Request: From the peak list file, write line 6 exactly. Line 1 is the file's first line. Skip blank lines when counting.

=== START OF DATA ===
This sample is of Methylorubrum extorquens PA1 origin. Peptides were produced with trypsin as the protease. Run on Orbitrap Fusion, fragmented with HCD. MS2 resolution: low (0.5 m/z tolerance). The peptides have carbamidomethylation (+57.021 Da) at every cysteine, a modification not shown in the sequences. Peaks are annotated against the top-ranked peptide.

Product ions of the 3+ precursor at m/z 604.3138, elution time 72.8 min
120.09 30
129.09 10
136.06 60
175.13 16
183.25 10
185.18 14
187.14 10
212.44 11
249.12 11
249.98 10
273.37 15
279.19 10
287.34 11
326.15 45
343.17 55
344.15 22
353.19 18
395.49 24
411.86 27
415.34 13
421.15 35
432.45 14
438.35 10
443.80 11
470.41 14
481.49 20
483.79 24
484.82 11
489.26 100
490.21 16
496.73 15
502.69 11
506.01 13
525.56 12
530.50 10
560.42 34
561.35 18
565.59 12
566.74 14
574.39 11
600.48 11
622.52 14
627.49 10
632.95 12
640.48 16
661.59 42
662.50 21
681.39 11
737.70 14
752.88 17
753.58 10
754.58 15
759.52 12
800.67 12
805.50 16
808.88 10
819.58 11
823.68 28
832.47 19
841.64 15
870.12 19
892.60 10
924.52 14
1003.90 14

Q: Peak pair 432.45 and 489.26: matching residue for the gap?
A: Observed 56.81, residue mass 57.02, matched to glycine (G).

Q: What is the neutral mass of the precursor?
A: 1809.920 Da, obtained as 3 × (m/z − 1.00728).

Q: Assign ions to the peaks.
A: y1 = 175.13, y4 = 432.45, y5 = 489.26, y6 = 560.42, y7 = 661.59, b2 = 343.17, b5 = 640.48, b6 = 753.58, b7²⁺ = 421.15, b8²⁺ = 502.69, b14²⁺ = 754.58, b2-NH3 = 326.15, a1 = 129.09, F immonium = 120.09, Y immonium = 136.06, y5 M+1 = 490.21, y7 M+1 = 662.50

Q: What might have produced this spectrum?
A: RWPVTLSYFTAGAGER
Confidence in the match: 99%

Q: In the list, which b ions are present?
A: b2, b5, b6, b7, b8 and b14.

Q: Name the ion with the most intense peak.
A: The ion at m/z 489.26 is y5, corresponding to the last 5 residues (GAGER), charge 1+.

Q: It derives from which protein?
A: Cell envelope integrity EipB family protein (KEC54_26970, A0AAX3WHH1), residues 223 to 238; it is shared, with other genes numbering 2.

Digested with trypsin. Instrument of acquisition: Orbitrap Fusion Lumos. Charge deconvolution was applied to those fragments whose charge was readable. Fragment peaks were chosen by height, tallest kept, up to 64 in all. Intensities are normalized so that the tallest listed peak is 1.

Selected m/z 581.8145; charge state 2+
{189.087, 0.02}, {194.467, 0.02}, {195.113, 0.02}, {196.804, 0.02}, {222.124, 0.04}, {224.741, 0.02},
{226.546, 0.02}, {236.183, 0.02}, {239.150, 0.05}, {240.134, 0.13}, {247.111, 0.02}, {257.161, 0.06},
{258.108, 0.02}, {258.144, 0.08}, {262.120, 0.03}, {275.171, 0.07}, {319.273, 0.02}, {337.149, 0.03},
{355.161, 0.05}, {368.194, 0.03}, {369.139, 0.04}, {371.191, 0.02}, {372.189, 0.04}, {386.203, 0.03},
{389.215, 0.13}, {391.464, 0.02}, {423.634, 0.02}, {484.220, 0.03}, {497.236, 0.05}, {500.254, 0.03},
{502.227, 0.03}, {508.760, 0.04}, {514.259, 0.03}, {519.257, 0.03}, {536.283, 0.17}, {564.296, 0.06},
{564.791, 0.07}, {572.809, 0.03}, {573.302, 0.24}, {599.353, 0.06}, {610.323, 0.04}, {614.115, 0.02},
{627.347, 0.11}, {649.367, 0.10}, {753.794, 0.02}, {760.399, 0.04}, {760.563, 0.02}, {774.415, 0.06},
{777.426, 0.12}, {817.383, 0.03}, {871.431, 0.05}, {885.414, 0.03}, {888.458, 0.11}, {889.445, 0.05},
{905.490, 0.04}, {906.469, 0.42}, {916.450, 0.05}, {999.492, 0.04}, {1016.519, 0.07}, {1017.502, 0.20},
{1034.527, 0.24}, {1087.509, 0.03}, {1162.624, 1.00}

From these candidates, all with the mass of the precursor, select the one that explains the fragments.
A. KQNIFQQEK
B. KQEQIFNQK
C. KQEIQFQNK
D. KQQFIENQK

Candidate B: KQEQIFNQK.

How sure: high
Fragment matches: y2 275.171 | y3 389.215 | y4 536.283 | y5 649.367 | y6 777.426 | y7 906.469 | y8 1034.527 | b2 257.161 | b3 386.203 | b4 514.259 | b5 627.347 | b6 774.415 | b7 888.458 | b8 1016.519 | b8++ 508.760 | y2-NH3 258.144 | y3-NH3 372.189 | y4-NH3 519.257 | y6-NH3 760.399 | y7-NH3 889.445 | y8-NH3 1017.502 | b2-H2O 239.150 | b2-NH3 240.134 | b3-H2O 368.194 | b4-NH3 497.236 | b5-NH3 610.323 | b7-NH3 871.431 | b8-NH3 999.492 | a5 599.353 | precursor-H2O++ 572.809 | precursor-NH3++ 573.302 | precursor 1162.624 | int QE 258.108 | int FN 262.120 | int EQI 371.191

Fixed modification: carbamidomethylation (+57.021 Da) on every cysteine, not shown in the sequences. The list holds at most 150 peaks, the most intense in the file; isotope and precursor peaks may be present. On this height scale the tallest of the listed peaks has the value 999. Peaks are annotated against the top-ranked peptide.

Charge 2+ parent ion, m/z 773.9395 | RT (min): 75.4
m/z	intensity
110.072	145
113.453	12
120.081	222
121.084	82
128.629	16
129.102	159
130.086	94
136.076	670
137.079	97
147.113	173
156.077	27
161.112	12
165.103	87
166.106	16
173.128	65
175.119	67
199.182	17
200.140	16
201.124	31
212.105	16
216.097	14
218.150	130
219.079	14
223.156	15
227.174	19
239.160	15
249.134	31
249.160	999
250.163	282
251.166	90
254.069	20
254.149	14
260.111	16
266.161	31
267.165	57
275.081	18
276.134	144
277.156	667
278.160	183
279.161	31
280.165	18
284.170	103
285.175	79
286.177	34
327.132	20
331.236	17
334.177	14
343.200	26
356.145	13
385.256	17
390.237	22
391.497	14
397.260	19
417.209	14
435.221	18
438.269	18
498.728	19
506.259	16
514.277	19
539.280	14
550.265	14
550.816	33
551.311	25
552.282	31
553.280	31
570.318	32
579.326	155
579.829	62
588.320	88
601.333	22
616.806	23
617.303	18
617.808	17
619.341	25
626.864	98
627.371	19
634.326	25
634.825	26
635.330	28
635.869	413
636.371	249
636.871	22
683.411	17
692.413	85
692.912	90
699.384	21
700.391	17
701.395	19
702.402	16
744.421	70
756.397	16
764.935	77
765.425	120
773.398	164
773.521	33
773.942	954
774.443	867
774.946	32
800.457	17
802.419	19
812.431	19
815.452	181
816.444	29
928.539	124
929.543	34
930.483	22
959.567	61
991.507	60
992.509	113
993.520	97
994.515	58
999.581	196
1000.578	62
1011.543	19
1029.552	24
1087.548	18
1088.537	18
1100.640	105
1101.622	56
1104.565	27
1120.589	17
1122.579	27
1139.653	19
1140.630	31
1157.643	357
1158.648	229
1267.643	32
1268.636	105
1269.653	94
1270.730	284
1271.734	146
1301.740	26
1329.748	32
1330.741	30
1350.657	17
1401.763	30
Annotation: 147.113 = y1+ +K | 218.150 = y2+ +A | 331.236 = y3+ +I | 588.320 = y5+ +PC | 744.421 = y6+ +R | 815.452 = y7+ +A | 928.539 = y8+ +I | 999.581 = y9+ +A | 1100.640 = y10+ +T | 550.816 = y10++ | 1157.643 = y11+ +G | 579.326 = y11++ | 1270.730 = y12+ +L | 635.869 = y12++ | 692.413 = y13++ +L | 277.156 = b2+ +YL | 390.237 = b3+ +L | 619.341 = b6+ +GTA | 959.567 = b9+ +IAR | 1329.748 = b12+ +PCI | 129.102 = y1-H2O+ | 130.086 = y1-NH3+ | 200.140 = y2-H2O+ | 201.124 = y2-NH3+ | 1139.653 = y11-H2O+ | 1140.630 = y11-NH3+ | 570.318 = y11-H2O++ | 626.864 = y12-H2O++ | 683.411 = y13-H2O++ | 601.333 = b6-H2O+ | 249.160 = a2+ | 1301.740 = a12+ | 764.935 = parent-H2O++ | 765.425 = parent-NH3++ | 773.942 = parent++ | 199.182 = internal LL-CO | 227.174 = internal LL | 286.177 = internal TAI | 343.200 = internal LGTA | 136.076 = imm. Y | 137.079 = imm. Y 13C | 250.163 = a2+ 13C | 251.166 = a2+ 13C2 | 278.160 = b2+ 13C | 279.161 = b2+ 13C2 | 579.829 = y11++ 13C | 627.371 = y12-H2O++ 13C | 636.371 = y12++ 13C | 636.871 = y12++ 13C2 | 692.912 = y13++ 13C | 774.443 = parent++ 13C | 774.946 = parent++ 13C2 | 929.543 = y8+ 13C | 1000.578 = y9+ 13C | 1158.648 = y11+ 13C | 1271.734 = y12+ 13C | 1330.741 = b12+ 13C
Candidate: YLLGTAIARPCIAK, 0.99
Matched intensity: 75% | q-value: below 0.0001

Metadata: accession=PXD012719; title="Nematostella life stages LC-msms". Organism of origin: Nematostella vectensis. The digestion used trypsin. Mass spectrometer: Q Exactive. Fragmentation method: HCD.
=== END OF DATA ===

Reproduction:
175.13 16